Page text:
The Morgan Tsvangirai Wikileaks cables-Part Thirty-Six-final


Swaziland’s Foreign Minister Lufto Dlamini recommended Movement for Democratic Change Morgan Tsvangirai to start marketing himself quietly to the Southern African Development Community leaders to persuade them that he was not a “radical” in the pay of the Western community which was the prevailing perception.

Dlamini, who was a member of the SADC troika, said Tsvangirai had more in common with the leaders than Mugabe whose rhetoric of colonialism had little resonance with the new generation of African leaders.

He also thought that Mugabe, who was 85 then, would not be running in the next elections because he was frail and almost needed a walking stick to walk.

Mugabe, now 93, intends to run for elections next year.

Dlamini made the remarks in November 2009 but thought that members of the MDC were probably not interested because they were having a good time.

He said that employees of Tsvangirai’s office and party earned “an average of USD 7 000 a month,” which was more than ten times the amount paid to Zimbabwean government civil servants, because the West “tops them up”.

At the time, the MDC was boycotting government because Mugabe had refused to resolve outstanding issues in the Global Political Agreement such as the appointment of MDC governors arguing that the West must remove sanctions against Zimbabwe first and also stop funding the MDC and civil society.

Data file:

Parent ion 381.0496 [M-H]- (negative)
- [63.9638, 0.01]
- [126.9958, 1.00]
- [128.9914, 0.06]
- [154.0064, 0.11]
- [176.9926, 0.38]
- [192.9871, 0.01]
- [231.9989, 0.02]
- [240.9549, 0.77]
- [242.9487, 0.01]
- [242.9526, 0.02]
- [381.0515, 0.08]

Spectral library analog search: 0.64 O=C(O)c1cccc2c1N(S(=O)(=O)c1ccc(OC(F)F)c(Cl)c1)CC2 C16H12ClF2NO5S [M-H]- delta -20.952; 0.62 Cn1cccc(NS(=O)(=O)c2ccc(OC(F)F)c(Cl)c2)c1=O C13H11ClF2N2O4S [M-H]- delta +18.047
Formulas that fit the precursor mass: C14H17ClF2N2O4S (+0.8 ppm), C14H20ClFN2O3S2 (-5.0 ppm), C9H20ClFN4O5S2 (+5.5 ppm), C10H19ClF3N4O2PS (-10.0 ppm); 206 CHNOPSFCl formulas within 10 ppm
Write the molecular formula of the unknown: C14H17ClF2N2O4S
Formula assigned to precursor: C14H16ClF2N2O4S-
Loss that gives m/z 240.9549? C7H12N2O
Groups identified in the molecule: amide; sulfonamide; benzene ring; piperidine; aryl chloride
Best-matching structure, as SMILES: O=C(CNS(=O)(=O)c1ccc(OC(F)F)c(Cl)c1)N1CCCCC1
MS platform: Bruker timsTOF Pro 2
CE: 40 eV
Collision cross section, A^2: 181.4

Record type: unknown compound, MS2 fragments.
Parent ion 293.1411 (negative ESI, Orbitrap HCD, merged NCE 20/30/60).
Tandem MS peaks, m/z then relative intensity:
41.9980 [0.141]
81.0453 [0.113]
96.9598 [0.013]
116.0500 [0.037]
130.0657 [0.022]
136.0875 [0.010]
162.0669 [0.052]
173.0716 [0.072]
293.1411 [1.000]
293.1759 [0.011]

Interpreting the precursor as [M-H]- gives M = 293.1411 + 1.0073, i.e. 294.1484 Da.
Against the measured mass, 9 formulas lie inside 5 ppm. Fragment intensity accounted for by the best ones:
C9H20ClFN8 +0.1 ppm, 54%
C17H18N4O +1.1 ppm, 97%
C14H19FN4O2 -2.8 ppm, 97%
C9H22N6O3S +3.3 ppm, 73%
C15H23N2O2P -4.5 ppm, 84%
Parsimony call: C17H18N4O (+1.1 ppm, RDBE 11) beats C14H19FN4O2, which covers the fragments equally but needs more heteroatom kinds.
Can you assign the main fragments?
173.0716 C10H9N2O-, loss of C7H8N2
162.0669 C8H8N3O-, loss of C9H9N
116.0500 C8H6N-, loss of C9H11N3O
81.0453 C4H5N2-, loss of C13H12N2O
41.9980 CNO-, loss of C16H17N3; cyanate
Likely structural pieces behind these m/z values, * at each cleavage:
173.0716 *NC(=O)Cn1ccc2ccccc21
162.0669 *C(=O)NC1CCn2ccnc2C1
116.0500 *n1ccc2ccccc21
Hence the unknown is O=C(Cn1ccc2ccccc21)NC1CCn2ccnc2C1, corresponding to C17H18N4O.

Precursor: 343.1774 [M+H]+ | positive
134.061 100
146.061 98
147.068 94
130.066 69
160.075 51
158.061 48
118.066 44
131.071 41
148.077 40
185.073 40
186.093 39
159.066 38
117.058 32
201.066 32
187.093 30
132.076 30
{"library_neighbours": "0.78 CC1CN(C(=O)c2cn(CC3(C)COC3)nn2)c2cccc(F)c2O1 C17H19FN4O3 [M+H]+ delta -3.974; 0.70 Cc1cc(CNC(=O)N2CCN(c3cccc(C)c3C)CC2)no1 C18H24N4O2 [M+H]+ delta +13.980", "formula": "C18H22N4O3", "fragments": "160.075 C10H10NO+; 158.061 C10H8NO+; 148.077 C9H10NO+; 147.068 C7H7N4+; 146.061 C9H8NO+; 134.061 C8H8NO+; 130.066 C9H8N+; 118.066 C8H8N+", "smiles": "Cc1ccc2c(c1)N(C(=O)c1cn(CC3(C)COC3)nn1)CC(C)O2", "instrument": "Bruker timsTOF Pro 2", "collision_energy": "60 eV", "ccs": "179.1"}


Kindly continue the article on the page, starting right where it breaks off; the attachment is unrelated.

Tsvangirai, however, felt that sanctions were the only weapon that the MDC could use to force Mugabe to the drawing board and even wrote President Barack Obama to maintain them.

The SADC troika, however, felt that Mugabe and Tsvangirai should patch up their differences because they felt that Zimbabwe should wait for three years or so before holding any elections as this could lead to untrammeled violence.

Under the Global Political Agreement Zimbabwe was supposed to hold elections within two years but under a new constitution.

Below are all the 726 Wikileaks cables on Morgan Tsvangirai.

Look out for the Grace Mugabe cables from tomorrow.

Continued next page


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Charles Rukuni
The Insider is a political and business bulletin about Zimbabwe, edited by Charles Rukuni. Founded in 1990, it was a printed 12-page subscription only newsletter until 2003 when Zimbabwe's hyper-inflation made it impossible to continue printing.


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